Bacterial Vaginosis Diagnosis, Prevalence, and Treatment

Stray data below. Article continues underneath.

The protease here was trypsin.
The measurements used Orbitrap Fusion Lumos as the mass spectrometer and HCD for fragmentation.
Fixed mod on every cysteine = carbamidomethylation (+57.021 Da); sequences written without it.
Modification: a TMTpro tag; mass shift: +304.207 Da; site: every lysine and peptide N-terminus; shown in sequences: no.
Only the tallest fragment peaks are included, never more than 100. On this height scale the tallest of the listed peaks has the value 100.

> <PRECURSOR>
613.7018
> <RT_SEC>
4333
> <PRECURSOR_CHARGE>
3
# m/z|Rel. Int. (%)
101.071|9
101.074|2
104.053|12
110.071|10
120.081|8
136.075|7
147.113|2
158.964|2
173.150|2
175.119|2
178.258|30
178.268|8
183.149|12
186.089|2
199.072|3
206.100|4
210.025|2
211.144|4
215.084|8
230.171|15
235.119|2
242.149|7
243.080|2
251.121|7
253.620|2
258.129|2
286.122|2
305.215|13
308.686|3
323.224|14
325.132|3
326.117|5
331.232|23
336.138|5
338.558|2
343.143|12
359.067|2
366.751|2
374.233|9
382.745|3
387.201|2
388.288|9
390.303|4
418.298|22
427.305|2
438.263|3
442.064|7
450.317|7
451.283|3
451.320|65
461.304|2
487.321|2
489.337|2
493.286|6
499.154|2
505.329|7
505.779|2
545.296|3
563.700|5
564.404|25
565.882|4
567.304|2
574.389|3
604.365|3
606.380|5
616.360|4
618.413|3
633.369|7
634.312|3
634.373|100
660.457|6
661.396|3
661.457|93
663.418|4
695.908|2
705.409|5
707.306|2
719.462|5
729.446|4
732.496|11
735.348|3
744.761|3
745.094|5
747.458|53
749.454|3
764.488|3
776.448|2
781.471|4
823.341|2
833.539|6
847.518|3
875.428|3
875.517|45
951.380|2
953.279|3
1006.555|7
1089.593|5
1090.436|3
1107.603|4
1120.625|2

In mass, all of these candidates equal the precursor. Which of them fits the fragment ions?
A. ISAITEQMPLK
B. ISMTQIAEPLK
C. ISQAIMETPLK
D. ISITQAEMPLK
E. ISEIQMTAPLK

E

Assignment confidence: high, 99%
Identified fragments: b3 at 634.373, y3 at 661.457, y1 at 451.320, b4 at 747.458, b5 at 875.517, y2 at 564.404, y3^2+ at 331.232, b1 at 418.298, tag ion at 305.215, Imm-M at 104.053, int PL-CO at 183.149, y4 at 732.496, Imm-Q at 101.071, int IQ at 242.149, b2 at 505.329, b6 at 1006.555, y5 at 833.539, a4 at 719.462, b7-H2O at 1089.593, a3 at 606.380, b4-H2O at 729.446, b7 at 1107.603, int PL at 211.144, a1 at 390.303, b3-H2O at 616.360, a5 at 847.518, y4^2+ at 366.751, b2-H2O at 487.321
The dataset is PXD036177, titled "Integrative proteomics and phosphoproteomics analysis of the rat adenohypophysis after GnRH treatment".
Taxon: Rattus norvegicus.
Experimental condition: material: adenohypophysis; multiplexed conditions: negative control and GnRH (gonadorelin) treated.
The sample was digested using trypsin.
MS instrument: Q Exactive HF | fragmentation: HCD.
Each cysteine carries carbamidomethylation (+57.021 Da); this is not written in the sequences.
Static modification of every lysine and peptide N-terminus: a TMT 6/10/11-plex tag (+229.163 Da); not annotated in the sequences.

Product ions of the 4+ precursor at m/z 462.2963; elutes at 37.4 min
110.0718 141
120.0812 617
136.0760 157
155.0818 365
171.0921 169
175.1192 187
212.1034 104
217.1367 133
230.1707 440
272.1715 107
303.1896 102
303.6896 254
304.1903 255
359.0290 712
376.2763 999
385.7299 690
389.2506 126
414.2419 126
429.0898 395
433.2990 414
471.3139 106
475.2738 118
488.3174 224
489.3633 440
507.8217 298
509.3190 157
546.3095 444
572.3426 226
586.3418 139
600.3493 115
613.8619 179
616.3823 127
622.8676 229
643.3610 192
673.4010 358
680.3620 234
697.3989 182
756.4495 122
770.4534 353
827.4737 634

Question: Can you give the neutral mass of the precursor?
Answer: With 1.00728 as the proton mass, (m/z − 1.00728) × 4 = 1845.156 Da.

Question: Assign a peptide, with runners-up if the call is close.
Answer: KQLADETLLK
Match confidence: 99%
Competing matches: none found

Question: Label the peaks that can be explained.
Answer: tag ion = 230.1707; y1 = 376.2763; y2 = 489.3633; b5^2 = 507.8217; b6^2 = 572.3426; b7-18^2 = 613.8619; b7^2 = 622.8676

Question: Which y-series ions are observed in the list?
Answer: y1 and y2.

Abstract: Bacterial Vaginosis (BV) is a disorder of unknown etiology, characterized by a foul smelling vaginal discharge, loss or reduction of the normal vaginal Lactobacilli, and overgrowth of other anaerobic bacteria. Thus, it presents a formidable problem for clinicians as well as microbiologists researching its etiology, clinical course, treatment, and epidemiology. The present work focuses on the unresolved issues of the epidemiology and treatment of BV in order to provide valid methods for treatment studies of this condition and to describe the prevalence of BV in defined populations.The first study validates the use of PAP-stained smears in the diagnosis of BV. The study assesses the methods of Amsel’s clinical criteria and Nugent criteria on Gram-stain smears, against Pap-stained smears and also validates different observers. The result shows that the PAP-staining of vaginal smears is a good method in BV diagnosis; the kappa value is 0.86 (interobserver weighted kappa index) compared to 0.81 for Gram-stained smears, and 0.70 for rehydrated air-dried smears using the mean Nugent score as the criterion standard. This enables population based studies on archived PAP-stained smears from the screening of cervical cancer.In the second study, we use the knowledge gained from study one to investigate the prevalence of BV in a cohort from the population of Åland. The prevalences of BV on the Åland Islands were: 15.6 %, 11.9 %, 8.7 %, and 8.6% in 1993, 1998, 2003, and 2008, respectively. This means that the prevalence of BV decreased between1993-2008 from 15.6% to 8.6%. The confidence intervals are not overlapping, thus indicating a significant decrease in prevalence from 1993 to 2008.The third study is a prospective, double-blind placebo controlled treatment study of BV. After conventional treatment with clindamycin, the patients were treated with adjuvant treatment of Lactobacilli-loaded tampons or placebo. The study showed no differences between the treatment and the placebo group, indicating that the tampon does not work at all. There are a variety of possible explanations for the result, which are analyzed in this thesis.The fourth study aimed to evaluate whether clindamycin is retained for a long time in the vaginal mucosa, thus disturbing the Lactobacilli in an attempt to reimplant Lactobacilli in the probiotic treatment studies. In conventional treatment, it is also useful to know whether clindamycin is retained, especially when considering the pressure from antibiotics on the antimicrobial sensitivity pattern. In the study, we found that the clindamycin disappears rapidly.Conclusion: BV research requires effort from many different scientific disciplines and the riddle of this condition and its treatment can only be resolved by concerted actions in research and treatment. The vision for the future includes, among other factors, better molecular biology based diagnostic tools, and knowledge of population based bacterial floras.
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